Yahaya et al. [5] proposed a framework for user identification and authentication using smart cards and fingerprints. They combined the use of a smart card and fingerprint recognition as two security measures. The smart card serves as a data storage for the fingerprint information of the cardholder. The cardholder must have his or her fingerprints scanned by a sensor. The card is then used to match the scanned fingerprint image.

    Altun & Bilgin, [34] proposed another method for biometric electronic voting systems that uses a voter's fingerprint that is kept in the system database; if the scanned fingerprint and the template of the voter's fingerprint that is kept in the system match, the voter's identification and other personal information will be presented on the screen. The fact that each person's fingerprint is completely unique leads to an increase in the amount of faith that individuals have in this system.

    Bhuvaneswary et al. [35] designed an electronic voting system with fingerprint sensors and face recognition. With the use of biometric identifiers like fingerprints and faces, elections can be held securely. The fingerprints of those who cast ballots will be collected, extracted, and stored in a database for later use in voter registration and identification. Voters can vote from anywhere in the world as long as they have their voter's unique identifier, authentication responses were given on enrolment, and a token key was given to each member right away through the election web module.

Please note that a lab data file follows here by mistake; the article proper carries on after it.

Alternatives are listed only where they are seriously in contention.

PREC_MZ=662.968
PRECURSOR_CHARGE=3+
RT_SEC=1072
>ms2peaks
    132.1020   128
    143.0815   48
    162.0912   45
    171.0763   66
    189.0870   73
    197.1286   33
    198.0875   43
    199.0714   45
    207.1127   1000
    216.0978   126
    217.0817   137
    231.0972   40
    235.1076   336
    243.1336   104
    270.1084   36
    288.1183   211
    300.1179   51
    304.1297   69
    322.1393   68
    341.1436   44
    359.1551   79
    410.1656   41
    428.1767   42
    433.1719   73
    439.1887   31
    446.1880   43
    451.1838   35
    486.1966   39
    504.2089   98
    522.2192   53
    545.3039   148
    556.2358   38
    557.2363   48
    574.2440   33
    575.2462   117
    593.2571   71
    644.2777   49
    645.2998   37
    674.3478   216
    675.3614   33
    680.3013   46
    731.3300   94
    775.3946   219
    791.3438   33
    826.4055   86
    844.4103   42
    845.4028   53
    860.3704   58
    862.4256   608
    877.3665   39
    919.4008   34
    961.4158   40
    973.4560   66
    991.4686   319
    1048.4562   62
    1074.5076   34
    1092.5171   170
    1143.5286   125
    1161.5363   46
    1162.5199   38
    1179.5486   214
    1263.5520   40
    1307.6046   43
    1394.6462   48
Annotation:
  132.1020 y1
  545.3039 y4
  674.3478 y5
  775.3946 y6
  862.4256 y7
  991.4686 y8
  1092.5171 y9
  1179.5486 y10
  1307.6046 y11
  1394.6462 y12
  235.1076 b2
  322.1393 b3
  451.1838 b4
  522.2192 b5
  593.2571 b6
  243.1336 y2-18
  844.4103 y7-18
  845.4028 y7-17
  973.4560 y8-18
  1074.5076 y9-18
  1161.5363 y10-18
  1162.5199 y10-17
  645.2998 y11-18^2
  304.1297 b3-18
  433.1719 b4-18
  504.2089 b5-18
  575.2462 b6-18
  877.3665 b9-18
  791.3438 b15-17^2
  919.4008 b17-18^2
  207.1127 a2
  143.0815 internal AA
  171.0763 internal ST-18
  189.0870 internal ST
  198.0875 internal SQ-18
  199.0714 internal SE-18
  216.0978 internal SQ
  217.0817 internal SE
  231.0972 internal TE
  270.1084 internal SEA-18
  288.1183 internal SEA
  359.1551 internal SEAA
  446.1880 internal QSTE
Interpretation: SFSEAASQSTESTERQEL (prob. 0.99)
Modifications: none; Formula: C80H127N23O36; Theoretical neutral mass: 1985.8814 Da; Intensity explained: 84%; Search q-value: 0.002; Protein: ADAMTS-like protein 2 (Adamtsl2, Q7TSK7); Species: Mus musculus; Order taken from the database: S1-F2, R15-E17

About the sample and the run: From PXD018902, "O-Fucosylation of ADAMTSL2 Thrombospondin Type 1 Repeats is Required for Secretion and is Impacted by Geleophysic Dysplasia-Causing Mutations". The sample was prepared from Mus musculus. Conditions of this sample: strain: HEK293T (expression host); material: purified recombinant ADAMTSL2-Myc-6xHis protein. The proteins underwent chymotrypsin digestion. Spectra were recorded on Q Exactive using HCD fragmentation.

We proposed a model of a reliable validation process using fingerprint biometric and a smart card device as presented in Fig. 2 and it consists of the following core components: smart card, Integrated Smart Card Reader with Fingerprint Scanner, e-voting system, voter registration database, candidate database, and blockchain voting data. The scope of the paper just covered part of the e-voting system which is the voter validation process only.

    Fig. 2: A Model of Fingerprint Authentication on Smart Card

    1. Smart Card (MyKad)